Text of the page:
“It was a challenge for us to make sure industry voices were heard in the right places with the last Government. I hope that the new Government listens this time and realises its approach to digital, skills and economic growth needs to be joined up, and the best way of doing that is from a business-led, bottom up approach.”

Learn more about Manchester Digital

Why Do Procurement People Leave Their Jobs?

A report released by the Corporate Executive Board in May of this year has highlighted the key reasons procurement professionals leave their roles.

Despite a number of great success stories depicting the fantastic opportunities the function presents and positioning a career in procurement as a ‘job for life’, the study revealed that procurement professionals are among the most likely employees to want to leave their jobs. Only 29 per cent of the CEB survey respondents suggested they had a high intent to stay on in their current roles.

The following chart provides some insight as to the reasons that procurement professionals want to leave their roles.

Why Procurement People Leave their Jobs

Increased compensation, benefits and workplace flexibility are motivations to leave that are likely shared regardless of industry, so it is difficult to address these in a procurement specific context. However, CEB has outlined some strategies that procurement managers can follow in order to keep their staff.

“Procurement managers should take time to explain to their employees how and why they are valuable to the company and the function, and seek to show employees how they can fulfil their personal career goals by staying at the company”

CEB also outlined the following characteristics of procurement employees:

  1. Procurement staff are more likely to switch jobs for more senior positions than their counterparts in other parts of the business
  2. The prospect of working with more talented colleagues is a motivator for procurement professionals. This again feeds into the ongoing importance of the need for procurement teams to attract top talent.
  3. Procurement staff are more satisfied with the strategic nature of the work they are doing than staff from other functions. The report showed that procurement employees are less likely to want to change jobs for more engaging day-to-day work than their counterparts from other parts of the business.

Amazon’s Big Idea: drone deliveries direct to you. What next?!

Delivery to your door? That’s all a bit old-fashioned for Amazon it seems, as their plans for delivering customer orders using drones takes shape.

Amazon plans on sending drones directly to you

The common thought was that Amazon had intended to use their drones to deliver packages straight to the customer’s door, but details of a patent lodged in the USA has opened up a whole new range of possibilities.

From warehouse to hand

The patent, lodged in September 2014 and recently accepted, allowing details to be published, proposes to deliver packages straight to the customer, tracking their location using data from their smartphones.

The delivery option falls under the previously announced ‘Prime Air’, something that Amazon has been developing for a while now. However, it goes much further than most people expected. Using the Amazon app, the customer would select the ‘Bring it to me’ option, and then wait for their package to arrive from the closest dispatch location.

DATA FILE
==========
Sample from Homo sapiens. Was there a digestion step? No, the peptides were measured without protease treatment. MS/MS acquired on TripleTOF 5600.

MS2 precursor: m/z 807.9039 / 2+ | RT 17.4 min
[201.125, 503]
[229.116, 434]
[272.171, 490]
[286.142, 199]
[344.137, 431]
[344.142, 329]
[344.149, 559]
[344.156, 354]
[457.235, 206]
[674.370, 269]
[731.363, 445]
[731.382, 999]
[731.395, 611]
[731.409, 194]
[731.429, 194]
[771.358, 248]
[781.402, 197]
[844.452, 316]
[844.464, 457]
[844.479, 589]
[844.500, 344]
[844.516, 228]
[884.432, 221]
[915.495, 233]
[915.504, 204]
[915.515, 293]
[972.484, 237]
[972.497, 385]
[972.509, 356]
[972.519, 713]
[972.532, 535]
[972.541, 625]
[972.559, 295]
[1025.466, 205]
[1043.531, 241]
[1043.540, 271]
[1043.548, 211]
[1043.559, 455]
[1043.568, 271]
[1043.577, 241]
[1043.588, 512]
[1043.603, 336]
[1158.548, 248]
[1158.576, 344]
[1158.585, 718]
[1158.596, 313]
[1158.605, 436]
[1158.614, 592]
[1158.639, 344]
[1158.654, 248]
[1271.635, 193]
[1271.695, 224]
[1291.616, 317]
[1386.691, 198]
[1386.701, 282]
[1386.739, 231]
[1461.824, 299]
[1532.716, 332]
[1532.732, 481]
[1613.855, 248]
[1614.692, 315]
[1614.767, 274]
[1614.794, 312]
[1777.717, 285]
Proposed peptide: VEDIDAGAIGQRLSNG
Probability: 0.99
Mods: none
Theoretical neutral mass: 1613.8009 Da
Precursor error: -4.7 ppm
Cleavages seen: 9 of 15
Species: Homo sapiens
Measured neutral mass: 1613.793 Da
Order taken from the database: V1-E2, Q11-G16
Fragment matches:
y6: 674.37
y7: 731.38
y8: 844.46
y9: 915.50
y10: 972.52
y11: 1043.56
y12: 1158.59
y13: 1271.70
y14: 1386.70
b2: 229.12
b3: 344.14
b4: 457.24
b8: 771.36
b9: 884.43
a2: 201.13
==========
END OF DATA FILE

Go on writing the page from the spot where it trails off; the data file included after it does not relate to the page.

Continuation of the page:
The patent also reveals plans for the drones to be able to communicate with each other, exchanging information on the weather and traffic conditions in the area. The drones will be designed in a variety of shapes and sizes in order to manage packages of different weights and shapes.

And if you’re worried about the drones crash-landing in your cappuccino while waiting outside your favourite café for that must-read book, fear not. The drones will be outfitted flight sensors, radar, sonar, cameras and infrared sensors to ensure safe landing zones are found and to constantly monitor the drone’s path to ensure it avoided collisions with human or animals.

Regulatory Disputes

However, the patent’s acceptance does not mean that US authorities will approve the plans. For a while now, Amazon has been trying to convince the Federal Aviation Authority (FAA) to approve widespread use of drones, as well as allowing them to do further testing and development in the field.

Drones are currently limited to a height of 122m (400ft) and must stay in the pilot’s line of sight. Such have been Amazon’s issues with FAA regulations, that it has conducted much of its testing in Canada. The FAA has also been blamed for the US losing out in drone development, most notably to the UK, where a research centre is being built.

It’s not only the FAA that Amazon needs to convince either. A British Airline Pilots Association survey highlighted that just over half of adults think that drones pilots should have formal training, and that prison sentences should be imposed for endangering aircraft.

New Technology

While Amazon’s patent raises a number of questions about safety and privacy, it’s clearly a major development opportunity for the supply chain and logistics industries. Direct deliveries to an exact location could prove to be a considerable time and money saver, particularly for people in remote locations.

We’d be interested to hear your thoughts on this development. Is it going a step too far? Do you really want to have drones delivering packages to people wherever they are? Is the convenience worth the potential disruption?

Technological advancements were a hot topic at the Big Ideas Summit, powered by Procurious, a couple of weeks ago. From driverless trucks on mine sites, to technological disruptors in the supply chain, we’ve heard some great ideas. But we want to hear your Big Ideas too – find out how to share them here.